Who doesn’t love a surprise at this time of year? Well, researchers from the École Polytechnique Fédérale de Lausanne in France certainly do, so they’ve created a new kind of inkjet printing technique that produces images that appear different depending on the viewing angle.
Not even squinting will help you see this image without the help of a microscope. This is the smallest inkjet-printed colour image ever produced, and it’s the same size as a single pixel on a Retina display.
Remember when we thought that hologram stickers were an effective way to stop the proliferation of counterfeit products? Xerox now believes it has a far superior solution with a new type of printable electronic label that has encrypted memory built right in.
The stethoscope is a staple of modern medicine; but in parts of the developing world, off-the-shelf models are prohibitively expensive. That’s why a team of doctors and hackers in Gaza has started 3D printing their own.
Considering printer ink costs more than booze and even human blood, it’s no surprise everyone’s on the hunt for a cheaper alternative. And that includes researchers at the Missouri University of Science and Technology who’ve created an inkless printer that works by perforating special paper with thousands of…
Why is the sky blue? Why is water wet? How much paper would it take to print the internet?
Walking into a museum and putting your hands on a priceless painting is normally, uh, frowned upon. But in Madrid right now, an unusual exhibit is inviting visitors to touch some of the most famous paintings in the world—so that the visually impaired can experience them, too.Instead of drawing a line between those…
Robotic arms have been around for years, 3D printers have been around for decades, and we've even seen 3D printers attached to robotic arms before. But this... is different.
While the family album used to be a staple of any household, we live in a time when most people's photos remain in their digital form, forever and for always. Even the word printing conjures a fading era of physicality. Then you watch a video like this and are instantly reminded of the very human act of looking at ink…
Not all of us are, alas, artistically inclined. Luckily, we now have robots to help. WaterColorBot 2.0 connects right with your computer, turning images on the screen into a bot-painted watercolor on paper.
Not satisfied with just revealing a printer, HP has also launched a new type of device that combines a computer, projector, and scanner into one machine called Sprout.
Hero Design Studio has shared the downloadable instructions for a 3D printable skeleton to make building a Lego robot a little bit easier. Though the majority of bends and joints can be done in actual Lego, there are a few custom bricks that would certainly take the guess work out of construction with the framework…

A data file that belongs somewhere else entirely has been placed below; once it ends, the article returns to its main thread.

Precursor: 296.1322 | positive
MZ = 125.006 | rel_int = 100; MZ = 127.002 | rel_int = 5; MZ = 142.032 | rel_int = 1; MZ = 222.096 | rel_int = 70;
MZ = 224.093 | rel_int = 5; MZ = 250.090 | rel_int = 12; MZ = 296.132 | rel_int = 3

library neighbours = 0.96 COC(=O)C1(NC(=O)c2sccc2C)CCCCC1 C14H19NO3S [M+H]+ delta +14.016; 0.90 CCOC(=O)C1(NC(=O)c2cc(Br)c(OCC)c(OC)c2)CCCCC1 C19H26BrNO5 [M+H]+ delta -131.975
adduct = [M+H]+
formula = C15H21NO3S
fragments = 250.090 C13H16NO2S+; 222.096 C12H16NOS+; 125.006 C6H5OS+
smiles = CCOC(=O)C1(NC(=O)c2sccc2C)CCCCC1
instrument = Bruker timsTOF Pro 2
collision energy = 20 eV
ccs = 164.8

There are lots of ways to put ink on paper, so why not use a goddamn steamroller over pavement to make a massive relief print? At San Francisco's Roadworks Festival, an old-timey industrial construction beast from 1924 that's since been spiffed and shined made literal street art. And it was awesome.
If you could go online, select a home, print the plans for free, and build it yourself for less than $80,000 in a few days, would you? That's the dream behind WikiHouse, an open source home design project that just finished construction of its fourth prototype, a two-storey home that snaps together in just a few days.
As newspapers, magazines, and books are slowly replaced with electronic alternatives, the art of CMYK printing is slowly dying alongside them. So now's as good a time as any to grab a souvenir before the technical process becomes a forgotten art—and these CMYK coasters seem to fit the bill, especially if you've got…
Art Williams Jr. says he never really knew how money worked until he went to prison three times. It's ironic because Art Williams is also one of the most infamous money counterfeiters in recent American history. And he almost got away with it.
One of these is Claude Monet's famous painting "Impression, Sunrise." The other is a replica, constructed using an aluminum nanostructure, measuring around 300 microns in width. But can you tell which is the real deal?
With many machines well over the $2,000 mark, 3D printers are still mostly sequestered to use by professionals. Monoprice, the cut-rate technology powerhouse, is slicing more than a few hundreds off the price point with a 3D printer that costs $1,200.
With countless wires protruding from the side, as a lamp, this creation from researchers at Harvard is a disappointment at best. But as a demonstration of future technologies that promise to revolutionize manufacturing—like printable, self-assembling electronics—it's about as awesome as tech demos can get.